If you picked “321” a few days ago, get to your local deli for your $500. You won.
But, unfortunately, someone else lost because that’s the number of days it took for Andrew Cuomo effectively to take “control” of the City’s schools out of the hands of our current mayor. Of course, Mayor de Blasio technically still “controls” the schools until June 30, 2015 but now he does so in name only.
Last spring, our new mayor ran into a buzz-saw named Andrew Cuomo on a number of education policy issues. During his campaign for mayor, de Blasio advocated a tax on high income earners to fund his plan for universal pre-K in the City. Governor Cuomo disagreed. The mayor put a large pile of chips that he’d earned in his sweeping victory on his proposal. Andrew Cuomo picked up the chips and announced that he would provide funding for pre-K programs around the state through the State budget process.
Andrew Cuomo is a man who doesn’t step back from a fight. A few weeks later, our mayor put a few more of his chips down on a plan that gave the go ahead for the expansion of a raft of charter schools previously approved by Mayor Bloomberg, but blocked the co-location in over-crowded public schools of three Success Academy schools run by the formidable Eva Moskowitz. Moskowitz closed her schools for a day and bused thousands of her students and their parents to Albany for a rally that was billed as a field trip to observe how State government operates. Governor Cuomo announced at the Moskowitz rally that he disagreed with the mayor, pledged his firm support for charter schools and picked up the pile of chips the mayor had put down.
Andrew Cuomo is a man who means what he says. Just before the last election he announced that the public school system in New York State “was one of the only remaining public monopolies” and that he would break it. Andrew Cuomo is an impatient man with both eyes firmly planted on his legacy. Just after the election, he announced “What I will have thus far: marriage quality, gun safety, on a different level pension reform, fiscal reform and education reform, teacher evaluation, performance,” Cuomo said. “These things are profound changes that 50 years from now will have made a significant difference in this state.”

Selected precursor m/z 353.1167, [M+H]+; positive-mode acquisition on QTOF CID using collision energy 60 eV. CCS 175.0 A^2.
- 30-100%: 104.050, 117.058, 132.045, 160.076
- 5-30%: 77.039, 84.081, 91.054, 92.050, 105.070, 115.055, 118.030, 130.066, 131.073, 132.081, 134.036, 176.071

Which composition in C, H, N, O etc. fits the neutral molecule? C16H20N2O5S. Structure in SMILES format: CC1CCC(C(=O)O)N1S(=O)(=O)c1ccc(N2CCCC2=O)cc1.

Andrew Cuomo is a man who likes putting chips that belong to other politicians into his own pocket. Last week, Cuomo’s Education Commissioner, John King, demanded that the City provide a plan for remediating 94 low-performing city schools. A few days later, the Mayor found a few more chips behind the sofa cushion in his office and announced to much fanfare a “School Renewal Program” that was hailed as a repudiation of the school-closing policies of the Bloomberg era and the beginning of a new approach that would turn troubled schools into community schools with “wraparound” social services provided by local organizations. Teachers at schools in the “Renewal” program would be required to reapply for their jobs as part of an agreement worked out with the United Federation of Teachers that puts teachers displaced from any of those schools into a gray middle zone between assigned teacher and ATR.
But that wasn’t enough for Andrew Cuomo because the legacy he wants people to associate with him fifty years from now is breaking the “public education monopoly” and the teachers union that has been desperately placating him since 2010. On Monday, Andrew Cuomo began to execute his plan. He had Merryl Tisch, Chancellor of the New York State Board of Regents, announce that the part of the mayor’s “Renewal” plan that involved teachers didn’t go far enough. She said, “From the state’s perspective, if we do not see movement with these lowest-performing schools in terms of their ability to retool their workforces by the spring, we will move to close them….It depends upon what they do with the money... There needs to be the capacity to manage how and where we place our teachers….You gotta give the new principals and assistant principals the ability to hire the teachers that they want and fire the teachers that they don’t want.”
But what Andrew Cuomo really cares about is breaking the union that provides the monopolist teachers who staff the last great monopoly. He wants to close those 94 schools in six months just as schools have been closed for the last twelve years rather than support them with the extra resources and services that the mayor wants to give them. The problem with those schools is not principals who don’t want to run them or a long-standing lack of support for some of the most disempowered communities in the City. Once again, it is those monopolist teachers who are to blame.
Andrew Cuomo wants to make sure that the progressive mayor of New York City and its teachers union can’t “control” the schools that rightfully belong to the investment bankers and charter companies that funded Cuomo’s reelection campaign. And the truly wonderful thing for Andrew Cuomo is that he doesn’t have to do something messy like change the law that provides for mayoral control of the City’s schools. He can just take effective control out of the hands of this mayor by fiat through his complacent Board of Regents while reserving the right to give back control to some other mayor who looks more like the City’s last mayor.
Mr. de Blasio, we hope you enjoyed your time “controlling” the City’s schools. But the next time you walk into Tweed to meet with “your” Chancellor be sure to bring an ID card. You’ll be asked for one. As for those last few chips you still have, hold onto them tightly and use them for something you really do control, like the Parks Department.